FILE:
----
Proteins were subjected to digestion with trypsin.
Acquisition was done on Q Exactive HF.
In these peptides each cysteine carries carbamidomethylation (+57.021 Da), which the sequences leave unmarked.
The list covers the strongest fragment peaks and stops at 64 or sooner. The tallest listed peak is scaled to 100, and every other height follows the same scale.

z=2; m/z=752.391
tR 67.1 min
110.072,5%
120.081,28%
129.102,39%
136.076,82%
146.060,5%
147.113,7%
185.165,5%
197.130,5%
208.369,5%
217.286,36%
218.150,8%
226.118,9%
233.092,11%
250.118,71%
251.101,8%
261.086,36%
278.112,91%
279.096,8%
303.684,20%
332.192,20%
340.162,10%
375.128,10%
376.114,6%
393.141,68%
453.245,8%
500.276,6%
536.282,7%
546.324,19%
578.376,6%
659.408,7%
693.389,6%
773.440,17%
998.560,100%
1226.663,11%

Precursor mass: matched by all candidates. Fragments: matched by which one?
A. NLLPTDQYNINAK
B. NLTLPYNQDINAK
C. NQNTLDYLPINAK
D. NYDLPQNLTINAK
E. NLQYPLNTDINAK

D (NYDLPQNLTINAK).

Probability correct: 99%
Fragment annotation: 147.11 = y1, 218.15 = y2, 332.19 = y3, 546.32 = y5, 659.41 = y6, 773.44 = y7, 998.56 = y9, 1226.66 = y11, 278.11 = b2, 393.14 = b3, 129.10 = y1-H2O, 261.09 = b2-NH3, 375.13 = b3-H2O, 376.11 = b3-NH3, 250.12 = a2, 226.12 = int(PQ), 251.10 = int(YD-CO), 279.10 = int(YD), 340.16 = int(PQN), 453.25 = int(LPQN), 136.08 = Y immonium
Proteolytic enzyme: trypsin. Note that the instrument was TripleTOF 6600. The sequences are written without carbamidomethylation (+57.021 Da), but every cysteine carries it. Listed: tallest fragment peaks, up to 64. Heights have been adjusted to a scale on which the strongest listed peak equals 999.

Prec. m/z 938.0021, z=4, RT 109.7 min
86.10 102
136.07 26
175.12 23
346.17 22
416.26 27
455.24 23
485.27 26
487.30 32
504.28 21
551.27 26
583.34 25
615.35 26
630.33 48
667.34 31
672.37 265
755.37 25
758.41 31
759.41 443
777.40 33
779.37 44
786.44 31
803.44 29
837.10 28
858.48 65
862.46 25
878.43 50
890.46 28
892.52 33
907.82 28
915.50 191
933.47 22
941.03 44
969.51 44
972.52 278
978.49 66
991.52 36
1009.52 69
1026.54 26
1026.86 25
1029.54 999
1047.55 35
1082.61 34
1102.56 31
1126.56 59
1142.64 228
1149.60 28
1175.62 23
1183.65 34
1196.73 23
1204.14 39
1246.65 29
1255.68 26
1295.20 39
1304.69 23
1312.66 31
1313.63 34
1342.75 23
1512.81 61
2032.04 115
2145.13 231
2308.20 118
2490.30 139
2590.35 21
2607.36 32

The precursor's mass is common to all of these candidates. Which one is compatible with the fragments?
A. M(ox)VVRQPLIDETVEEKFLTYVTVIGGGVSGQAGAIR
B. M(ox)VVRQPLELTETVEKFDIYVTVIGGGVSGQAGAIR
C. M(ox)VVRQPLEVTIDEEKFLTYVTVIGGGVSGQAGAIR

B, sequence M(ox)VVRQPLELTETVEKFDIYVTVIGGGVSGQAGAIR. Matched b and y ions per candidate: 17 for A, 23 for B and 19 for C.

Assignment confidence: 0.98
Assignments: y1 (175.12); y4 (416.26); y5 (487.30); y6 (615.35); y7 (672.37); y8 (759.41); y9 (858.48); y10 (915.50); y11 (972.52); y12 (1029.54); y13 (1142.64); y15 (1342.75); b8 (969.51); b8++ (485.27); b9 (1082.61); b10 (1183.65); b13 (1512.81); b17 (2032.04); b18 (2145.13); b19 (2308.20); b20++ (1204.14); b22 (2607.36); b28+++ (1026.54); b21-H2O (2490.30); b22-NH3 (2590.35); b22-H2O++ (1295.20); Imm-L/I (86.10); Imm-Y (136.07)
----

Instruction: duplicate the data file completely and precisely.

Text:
Proteins were subjected to digestion with trypsin.
Acquisition was done on Q Exactive HF.
In these peptides each cysteine carries carbamidomethylation (+57.021 Da), which the sequences leave unmarked.
The list covers the strongest fragment peaks and stops at 64 or sooner. The tallest listed peak is scaled to 100, and every other height follows the same scale.

z=2; m/z=752.391
tR 67.1 min
110.072,5%
120.081,28%
129.102,39%
136.076,82%
146.060,5%
147.113,7%
185.165,5%
197.130,5%
208.369,5%
217.286,36%
218.150,8%
226.118,9%
233.092,11%
250.118,71%
251.101,8%
261.086,36%
278.112,91%
279.096,8%
303.684,20%
332.192,20%
340.162,10%
375.128,10%
376.114,6%
393.141,68%
453.245,8%
500.276,6%
536.282,7%
546.324,19%
578.376,6%
659.408,7%
693.389,6%
773.440,17%
998.560,100%
1226.663,11%

Precursor mass: matched by all candidates. Fragments: matched by which one?
A. NLLPTDQYNINAK
B. NLTLPYNQDINAK
C. NQNTLDYLPINAK
D. NYDLPQNLTINAK
E. NLQYPLNTDINAK

D (NYDLPQNLTINAK).

Probability correct: 99%
Fragment annotation: 147.11 = y1, 218.15 = y2, 332.19 = y3, 546.32 = y5, 659.41 = y6, 773.44 = y7, 998.56 = y9, 1226.66 = y11, 278.11 = b2, 393.14 = b3, 129.10 = y1-H2O, 261.09 = b2-NH3, 375.13 = b3-H2O, 376.11 = b3-NH3, 250.12 = a2, 226.12 = int(PQ), 251.10 = int(YD-CO), 279.10 = int(YD), 340.16 = int(PQN), 453.25 = int(LPQN), 136.08 = Y immonium
Proteolytic enzyme: trypsin. Note that the instrument was TripleTOF 6600. The sequences are written without carbamidomethylation (+57.021 Da), but every cysteine carries it. Listed: tallest fragment peaks, up to 64. Heights have been adjusted to a scale on which the strongest listed peak equals 999.

Prec. m/z 938.0021, z=4, RT 109.7 min
86.10 102
136.07 26
175.12 23
346.17 22
416.26 27
455.24 23
485.27 26
487.30 32
504.28 21
551.27 26
583.34 25
615.35 26
630.33 48
667.34 31
672.37 265
755.37 25
758.41 31
759.41 443
777.40 33
779.37 44
786.44 31
803.44 29
837.10 28
858.48 65
862.46 25
878.43 50
890.46 28
892.52 33
907.82 28
915.50 191
933.47 22
941.03 44
969.51 44
972.52 278
978.49 66
991.52 36
1009.52 69
1026.54 26
1026.86 25
1029.54 999
1047.55 35
1082.61 34
1102.56 31
1126.56 59
1142.64 228
1149.60 28
1175.62 23
1183.65 34
1196.73 23
1204.14 39
1246.65 29
1255.68 26
1295.20 39
1304.69 23
1312.66 31
1313.63 34
1342.75 23
1512.81 61
2032.04 115
2145.13 231
2308.20 118
2490.30 139
2590.35 21
2607.36 32

The precursor's mass is common to all of these candidates. Which one is compatible with the fragments?
A. M(ox)VVRQPLIDETVEEKFLTYVTVIGGGVSGQAGAIR
B. M(ox)VVRQPLELTETVEKFDIYVTVIGGGVSGQAGAIR
C. M(ox)VVRQPLEVTIDEEKFLTYVTVIGGGVSGQAGAIR

B, sequence M(ox)VVRQPLELTETVEKFDIYVTVIGGGVSGQAGAIR. Matched b and y ions per candidate: 17 for A, 23 for B and 19 for C.

Assignment confidence: 0.98
Assignments: y1 (175.12); y4 (416.26); y5 (487.30); y6 (615.35); y7 (672.37); y8 (759.41); y9 (858.48); y10 (915.50); y11 (972.52); y12 (1029.54); y13 (1142.64); y15 (1342.75); b8 (969.51); b8++ (485.27); b9 (1082.61); b10 (1183.65); b13 (1512.81); b17 (2032.04); b18 (2145.13); b19 (2308.20); b20++ (1204.14); b22 (2607.36); b28+++ (1026.54); b21-H2O (2490.30); b22-NH3 (2590.35); b22-H2O++ (1295.20); Imm-L/I (86.10); Imm-Y (136.07)